Next week, the Commonwealth Election Professionals Initiative Asia Training Event will take place in Kuala Lumpur, Malaysia. In this blog, Kele Lui talks about his experience of participating in the Pacific Training Event in September as Tokelau’s delegate, and why the programme is so valuable for Commonwealth election administrators.
I was extremely excited at the prospect of attending my first Commonwealth Election Professionals workshop, held in Honiara (Solomon Islands) from the 2– 6 September this year. However, I have to confess to also being quite daunted; this would be a new experience and I had doubts about how effectively I would be able to participate. As a territory of New Zealand, my country Tokelau is not a member of the Commonwealth in its own right, nor do we have a permanent election management body (EMB) with staff specialising exclusively in elections.
Launched in June 2013, the Commonwealth Election Professionals (CEP) Initiative provides professional development opportunities to Commonwealth election officials through regional capacity-building events. These are organised in collaboration with the election management body of the host country, which in this instance was the Solomon Islands Electoral Commission (SIEC). CEP training events take place over the course of five days, with each day devoted to discussion of a key electoral topic. This year’s Pacific CEP training took on the approach of focusing on issues relating to a central theme of “The EMB and the Temporary Election Workforce.”
Our group in Honiara was comprised of 20 mid- to senior-level election officials from 13 national and regional Commonwealth EMBs. EMBs were responsible for selecting their participants, with the Secretariat providing comprehensive guidance to assist EMBs in nominating suitable candidates who would benefit from the professional development opportunity. In line with usual Commonwealth practice, all applicants were considered on a non-discriminatory basis and the final training group was selected to reflect gender balance.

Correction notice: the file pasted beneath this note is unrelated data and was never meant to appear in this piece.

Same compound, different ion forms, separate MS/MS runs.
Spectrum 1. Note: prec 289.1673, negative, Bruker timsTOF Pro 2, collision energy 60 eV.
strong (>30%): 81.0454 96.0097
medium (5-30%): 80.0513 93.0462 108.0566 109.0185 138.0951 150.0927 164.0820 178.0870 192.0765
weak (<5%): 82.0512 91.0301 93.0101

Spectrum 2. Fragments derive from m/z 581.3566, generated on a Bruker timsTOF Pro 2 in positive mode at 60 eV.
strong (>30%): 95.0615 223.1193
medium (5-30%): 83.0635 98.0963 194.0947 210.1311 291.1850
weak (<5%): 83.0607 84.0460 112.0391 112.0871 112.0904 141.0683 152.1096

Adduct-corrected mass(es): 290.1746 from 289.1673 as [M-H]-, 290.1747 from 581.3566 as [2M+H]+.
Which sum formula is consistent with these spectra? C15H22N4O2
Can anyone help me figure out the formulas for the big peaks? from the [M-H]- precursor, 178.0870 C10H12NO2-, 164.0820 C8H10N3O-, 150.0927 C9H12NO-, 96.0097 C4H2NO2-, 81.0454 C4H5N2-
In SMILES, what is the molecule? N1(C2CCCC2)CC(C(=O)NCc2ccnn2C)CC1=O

It was a relief to find my self-doubt and misgivings were to prove unfounded. Looking back, I put this down to good preparation. The administrative and logistical support provided by the Commonwealth and SIEC teams also gave us an added sense of assurance to effectively participate. Every effort was made to ensure that we were well taken care of and able to participate fully.
The training programme for each CEP capacity-building event is tailored to address regional needs and priorities. Participants are provided with preparatory materials, including a Participant Handbook, with which they are expected to familiarise themselves prior to the training. The CEP methodology, developed over the last five years, is designed to be highly participatory. To encourage a frank and open exchange, the training is held under the Chatham House Rule.
The CEP Initiative forms an integral part of the Secretariat’s electoral assistance programme to support Commonwealth EMBs in delivering ever more credible, inclusive and transparent electoral processes. In providing a confidential forum, participants are encouraged to share their national experiences, as well as any strategies developed to mitigate issues and challenges encountered. Participants and, in turn, their parent EMBs, benefit from the opportunities for regional networking, cross-fertilisation and knowledge exchange.
I was selected to speak on the topic of “Recruitment of Temporary Election Workers” - a subject I have personal experience of and felt quite confident to speak about. This topic enabled me to share Tokelau’s challenges and experiences of recruiting a large number of reliable workers from a very small and close-knit population. Listening to the experiences of bigger countries made me realise we are not alone on this steep learning curve.
I had embarked on the training with three specific goals in mind - centered on the coming Tokelauan elections next year:
I learnt a great deal throughout the week, and walked out of the final session with a renewed sense of confidence. Most importantly, I believe I achieved my three goals. I listened, shared, discussed, learnt… and forged new friendships. Bonding was made possible by how the workshop was organised and facilitated, in that it was tailored towards participants sharing their stories in whole group discussions or smaller break-out sessions.
I thoroughly enjoyed the entire workshop and would like to thank the Commonwealth Election Professionals (CEP) for inviting Tokelau to this exciting and productive workshop.